As the pandemic stretched on, I found myself using more of these, even though I hated the yellow of the face emojis with a passion like never before. The smiley one ended up synonymous with ‘Thank you‘, the thinking one for ‘I have no idea. You?” and the star was the standard response to teachers notifying us of new tests, ‘That’s brilliant! The tests are going to be enlightening.

Photo by Dziana Hasanbekava on Pexels.com

As we approach 10 am on my clock, we’re just pulling into the school’s parking lot. When you start school for the first time ever, you get all these beautifully illustrated books with crisp pages and hardbound spines abound with colours and kindness; books that feel like they belong in a child’s hand.

The illusion deteriorates as you grow older and by the time you somehow end up in grade 12, the books are merely huge chunks of text and diagrams, hastily compiled pages with delicate covers that showcase artistic ink leaks all over the place. As much as I’m grateful for an education, these books instil in me a fear like no other.

The school’s ever so silent; no children roam these hallways now, the staff is done for the day and the classrooms have all been abandoned; the huge locks serve as evidence of the year that was stolen from us. There’s no one outside, save a man in the park; a park that has seen days when the park itself wasn’t visible owing to a huge outflow of toddlers excited and keen to try everything in there.

I see one of my teachers seated at the Reception and the feeling of nonchalance that passes through the both of us, stings my very being. Our masks give us a cold demeanour because her eyes are magnified with glasses and mine glassy with a lack of sleep. It’s hard to believe she’s still the same teacher who taught us Maths and made it seem like the most cordial subject ever. Many may have been disinterested in the subject but she was the one teacher any of us would have turned to for help, without hesitation.

We exchange pleasantries and move because everyone appears to be moving guided by an invisible hand; lost in their own worlds of expectations and dreams that just won’t be happening today. Because, for the first time ever, it’s not the students who are confused; the parents and teachers are just as lost as we are.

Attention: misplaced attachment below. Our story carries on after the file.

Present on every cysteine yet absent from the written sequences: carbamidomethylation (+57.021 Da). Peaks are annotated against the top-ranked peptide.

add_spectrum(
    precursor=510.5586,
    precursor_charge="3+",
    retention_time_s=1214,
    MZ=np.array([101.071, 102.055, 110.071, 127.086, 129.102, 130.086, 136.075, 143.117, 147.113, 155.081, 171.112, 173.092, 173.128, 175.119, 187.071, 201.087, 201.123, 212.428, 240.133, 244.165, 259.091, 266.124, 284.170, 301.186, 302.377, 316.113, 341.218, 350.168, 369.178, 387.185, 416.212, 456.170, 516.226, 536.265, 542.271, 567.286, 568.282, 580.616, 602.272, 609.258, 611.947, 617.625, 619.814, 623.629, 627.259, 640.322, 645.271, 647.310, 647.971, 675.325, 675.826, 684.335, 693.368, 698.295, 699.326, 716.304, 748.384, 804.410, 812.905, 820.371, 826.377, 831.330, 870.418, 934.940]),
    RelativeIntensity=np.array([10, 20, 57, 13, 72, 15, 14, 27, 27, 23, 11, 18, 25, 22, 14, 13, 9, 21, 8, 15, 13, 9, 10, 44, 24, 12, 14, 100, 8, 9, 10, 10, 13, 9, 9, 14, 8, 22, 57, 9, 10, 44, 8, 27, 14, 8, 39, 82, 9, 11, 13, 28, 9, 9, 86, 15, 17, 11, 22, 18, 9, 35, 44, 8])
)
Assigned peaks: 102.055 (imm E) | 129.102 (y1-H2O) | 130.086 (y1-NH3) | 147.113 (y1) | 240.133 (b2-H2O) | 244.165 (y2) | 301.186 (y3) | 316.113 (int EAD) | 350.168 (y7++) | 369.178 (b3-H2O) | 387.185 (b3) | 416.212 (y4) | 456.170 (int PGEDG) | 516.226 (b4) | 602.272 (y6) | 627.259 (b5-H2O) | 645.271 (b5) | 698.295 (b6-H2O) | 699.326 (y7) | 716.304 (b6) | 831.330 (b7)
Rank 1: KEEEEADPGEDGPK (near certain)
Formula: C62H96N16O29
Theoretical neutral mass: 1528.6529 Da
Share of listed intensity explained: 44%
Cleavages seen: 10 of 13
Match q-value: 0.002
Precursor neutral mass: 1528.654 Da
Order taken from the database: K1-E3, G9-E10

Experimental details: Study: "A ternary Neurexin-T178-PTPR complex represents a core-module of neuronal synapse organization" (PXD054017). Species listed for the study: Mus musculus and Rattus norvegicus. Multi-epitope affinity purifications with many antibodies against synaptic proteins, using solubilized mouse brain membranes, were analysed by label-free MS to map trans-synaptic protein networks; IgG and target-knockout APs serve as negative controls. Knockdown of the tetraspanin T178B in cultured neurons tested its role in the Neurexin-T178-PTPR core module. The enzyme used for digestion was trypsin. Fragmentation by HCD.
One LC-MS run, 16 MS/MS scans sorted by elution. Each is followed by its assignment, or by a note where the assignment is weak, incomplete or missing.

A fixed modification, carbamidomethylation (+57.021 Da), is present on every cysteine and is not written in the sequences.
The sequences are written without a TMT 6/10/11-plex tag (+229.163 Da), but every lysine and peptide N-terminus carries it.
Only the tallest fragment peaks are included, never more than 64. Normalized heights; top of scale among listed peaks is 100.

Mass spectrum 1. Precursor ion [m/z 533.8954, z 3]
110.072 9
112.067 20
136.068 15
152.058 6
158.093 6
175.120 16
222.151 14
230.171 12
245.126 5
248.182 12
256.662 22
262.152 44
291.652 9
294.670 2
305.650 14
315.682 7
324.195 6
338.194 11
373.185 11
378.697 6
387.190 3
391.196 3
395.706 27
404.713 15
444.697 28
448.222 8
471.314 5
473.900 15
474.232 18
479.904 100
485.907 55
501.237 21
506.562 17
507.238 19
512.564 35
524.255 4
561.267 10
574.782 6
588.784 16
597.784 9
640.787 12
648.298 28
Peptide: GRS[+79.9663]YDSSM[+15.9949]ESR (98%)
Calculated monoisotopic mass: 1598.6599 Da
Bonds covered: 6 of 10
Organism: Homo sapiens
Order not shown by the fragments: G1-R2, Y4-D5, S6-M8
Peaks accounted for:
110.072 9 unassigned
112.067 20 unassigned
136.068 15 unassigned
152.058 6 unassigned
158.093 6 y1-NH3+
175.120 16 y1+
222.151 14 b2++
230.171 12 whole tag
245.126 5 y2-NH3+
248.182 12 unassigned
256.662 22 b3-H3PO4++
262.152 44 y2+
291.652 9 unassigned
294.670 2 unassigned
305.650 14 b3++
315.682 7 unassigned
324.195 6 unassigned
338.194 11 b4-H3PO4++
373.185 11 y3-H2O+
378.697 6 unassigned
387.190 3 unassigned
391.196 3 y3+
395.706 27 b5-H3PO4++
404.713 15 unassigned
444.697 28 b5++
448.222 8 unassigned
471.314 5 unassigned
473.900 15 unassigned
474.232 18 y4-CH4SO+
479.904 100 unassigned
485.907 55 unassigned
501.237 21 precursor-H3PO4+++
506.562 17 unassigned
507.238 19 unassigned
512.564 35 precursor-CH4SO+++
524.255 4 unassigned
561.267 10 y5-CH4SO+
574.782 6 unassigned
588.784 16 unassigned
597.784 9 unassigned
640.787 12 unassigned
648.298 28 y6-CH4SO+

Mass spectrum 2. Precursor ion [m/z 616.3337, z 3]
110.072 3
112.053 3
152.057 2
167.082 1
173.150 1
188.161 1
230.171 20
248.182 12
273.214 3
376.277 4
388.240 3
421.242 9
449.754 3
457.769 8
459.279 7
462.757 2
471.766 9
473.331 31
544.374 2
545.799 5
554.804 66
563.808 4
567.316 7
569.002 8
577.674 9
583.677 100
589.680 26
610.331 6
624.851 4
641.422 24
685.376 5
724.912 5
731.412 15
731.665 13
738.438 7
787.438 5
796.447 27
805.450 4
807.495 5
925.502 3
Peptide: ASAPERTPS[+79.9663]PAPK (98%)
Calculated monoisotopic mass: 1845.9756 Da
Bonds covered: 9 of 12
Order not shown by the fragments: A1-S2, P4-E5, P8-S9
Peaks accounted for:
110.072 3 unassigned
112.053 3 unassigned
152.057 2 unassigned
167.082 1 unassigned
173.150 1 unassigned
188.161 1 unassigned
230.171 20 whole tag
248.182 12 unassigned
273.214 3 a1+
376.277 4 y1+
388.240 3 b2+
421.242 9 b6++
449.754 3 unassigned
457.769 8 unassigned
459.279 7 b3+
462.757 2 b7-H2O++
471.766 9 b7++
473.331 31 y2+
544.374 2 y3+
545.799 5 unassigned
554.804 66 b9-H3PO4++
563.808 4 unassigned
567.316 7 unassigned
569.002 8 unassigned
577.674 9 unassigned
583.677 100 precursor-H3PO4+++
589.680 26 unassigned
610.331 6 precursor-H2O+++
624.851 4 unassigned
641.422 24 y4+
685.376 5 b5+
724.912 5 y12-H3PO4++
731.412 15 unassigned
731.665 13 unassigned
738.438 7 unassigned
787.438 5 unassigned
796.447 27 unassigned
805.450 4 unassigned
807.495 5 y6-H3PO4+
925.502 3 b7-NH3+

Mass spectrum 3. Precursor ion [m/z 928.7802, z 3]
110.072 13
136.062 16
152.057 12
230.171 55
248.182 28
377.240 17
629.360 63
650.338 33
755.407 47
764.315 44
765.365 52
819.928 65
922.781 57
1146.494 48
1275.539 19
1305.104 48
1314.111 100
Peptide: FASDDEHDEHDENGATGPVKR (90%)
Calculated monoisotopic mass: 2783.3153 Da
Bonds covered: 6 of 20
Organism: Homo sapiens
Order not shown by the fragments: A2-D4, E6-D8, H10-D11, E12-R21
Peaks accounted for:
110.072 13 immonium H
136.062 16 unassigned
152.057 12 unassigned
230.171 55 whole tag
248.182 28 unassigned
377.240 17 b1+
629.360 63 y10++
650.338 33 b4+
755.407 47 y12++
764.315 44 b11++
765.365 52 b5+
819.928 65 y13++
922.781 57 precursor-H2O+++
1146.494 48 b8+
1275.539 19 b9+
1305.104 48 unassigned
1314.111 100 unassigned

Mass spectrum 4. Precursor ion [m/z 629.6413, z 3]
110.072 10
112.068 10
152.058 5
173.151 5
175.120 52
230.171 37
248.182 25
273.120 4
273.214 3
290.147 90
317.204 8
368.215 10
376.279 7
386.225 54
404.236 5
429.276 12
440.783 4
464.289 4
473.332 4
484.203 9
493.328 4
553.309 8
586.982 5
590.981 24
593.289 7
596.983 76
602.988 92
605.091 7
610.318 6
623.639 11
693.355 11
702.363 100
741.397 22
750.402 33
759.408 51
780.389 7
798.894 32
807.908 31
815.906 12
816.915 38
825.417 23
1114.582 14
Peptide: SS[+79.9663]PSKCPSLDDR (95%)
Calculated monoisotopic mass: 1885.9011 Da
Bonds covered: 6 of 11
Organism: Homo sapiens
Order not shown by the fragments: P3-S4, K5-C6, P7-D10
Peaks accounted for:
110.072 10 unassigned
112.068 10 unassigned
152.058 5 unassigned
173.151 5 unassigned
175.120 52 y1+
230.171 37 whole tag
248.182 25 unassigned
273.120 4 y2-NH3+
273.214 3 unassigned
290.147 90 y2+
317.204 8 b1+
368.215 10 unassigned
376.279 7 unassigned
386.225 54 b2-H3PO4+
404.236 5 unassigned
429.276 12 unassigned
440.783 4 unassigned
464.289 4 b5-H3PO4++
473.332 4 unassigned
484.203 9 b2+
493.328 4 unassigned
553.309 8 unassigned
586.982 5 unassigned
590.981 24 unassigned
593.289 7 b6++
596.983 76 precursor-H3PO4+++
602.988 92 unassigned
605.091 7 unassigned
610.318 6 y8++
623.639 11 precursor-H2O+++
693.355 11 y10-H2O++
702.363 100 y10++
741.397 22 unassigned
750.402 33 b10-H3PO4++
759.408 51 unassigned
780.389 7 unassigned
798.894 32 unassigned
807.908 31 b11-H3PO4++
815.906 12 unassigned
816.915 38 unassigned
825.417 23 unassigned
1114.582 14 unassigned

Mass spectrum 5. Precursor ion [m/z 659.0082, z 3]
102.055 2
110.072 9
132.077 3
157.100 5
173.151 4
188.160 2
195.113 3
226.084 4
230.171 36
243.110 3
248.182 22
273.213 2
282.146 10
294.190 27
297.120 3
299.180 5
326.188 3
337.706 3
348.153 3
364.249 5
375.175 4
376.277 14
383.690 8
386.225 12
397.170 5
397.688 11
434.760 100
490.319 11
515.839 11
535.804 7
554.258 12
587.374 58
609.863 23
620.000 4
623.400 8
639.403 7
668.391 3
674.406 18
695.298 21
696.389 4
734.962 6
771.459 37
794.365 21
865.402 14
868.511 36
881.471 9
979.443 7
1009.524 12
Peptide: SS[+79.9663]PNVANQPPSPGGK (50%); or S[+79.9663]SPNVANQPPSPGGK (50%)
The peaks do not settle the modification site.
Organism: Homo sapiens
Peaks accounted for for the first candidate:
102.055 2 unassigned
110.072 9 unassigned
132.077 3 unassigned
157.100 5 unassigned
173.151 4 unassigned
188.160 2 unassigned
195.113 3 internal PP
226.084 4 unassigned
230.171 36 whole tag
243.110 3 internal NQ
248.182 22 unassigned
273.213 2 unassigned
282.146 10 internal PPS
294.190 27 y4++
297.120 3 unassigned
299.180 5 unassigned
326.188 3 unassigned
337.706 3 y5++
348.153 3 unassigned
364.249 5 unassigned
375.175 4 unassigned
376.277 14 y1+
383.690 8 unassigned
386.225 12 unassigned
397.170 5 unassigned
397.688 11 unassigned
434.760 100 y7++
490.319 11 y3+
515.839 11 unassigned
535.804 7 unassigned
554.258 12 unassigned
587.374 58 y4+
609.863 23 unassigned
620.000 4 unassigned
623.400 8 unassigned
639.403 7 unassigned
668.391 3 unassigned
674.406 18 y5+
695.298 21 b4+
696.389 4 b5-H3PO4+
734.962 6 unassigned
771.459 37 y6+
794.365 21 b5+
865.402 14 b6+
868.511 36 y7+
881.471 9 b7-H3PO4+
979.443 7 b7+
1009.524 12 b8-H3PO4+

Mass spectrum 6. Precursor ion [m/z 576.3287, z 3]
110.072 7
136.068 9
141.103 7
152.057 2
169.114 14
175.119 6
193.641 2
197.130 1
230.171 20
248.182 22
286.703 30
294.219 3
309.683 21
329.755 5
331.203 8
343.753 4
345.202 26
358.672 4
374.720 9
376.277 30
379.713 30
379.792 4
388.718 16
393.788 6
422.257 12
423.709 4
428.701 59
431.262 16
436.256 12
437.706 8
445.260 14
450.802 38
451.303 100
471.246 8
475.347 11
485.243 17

“We are homesick most for the places we have never known.”
― Carson McCullers

I see my classmates in person, for the first time. They’re almost like I remember them from before, but there’s a pall of indifference over all of them. Our parents speak for us, while we sit motionless taking in every tiny detail of the classroom, we never got to call home. The way the corkboard has articles and projects from 2019 etches into our hearts yet another reminder of the school year that existed, but we didn’t live through. There are 20 chairs in the room and with 10 students, the classroom seems strangely out of place in itself, its shelves and boards pleading for a child’s touch.

Photo by cottonbro on Pexels.com

No one really talks other than the usual ‘How are you?’ and ‘See you later’. We’ve all grown so conditioned to online talk, it seems like everyone’s been caught off guard, by having to talk to actual humans. No one’s voice carries through the mask, the way they expect it to, and everything is repeated twice and thrice. After a few minutes or so of grumbled speech and awkward glances, because we didn’t have emojis to convey our pretend moods, we leave only to return the next day for an actual class.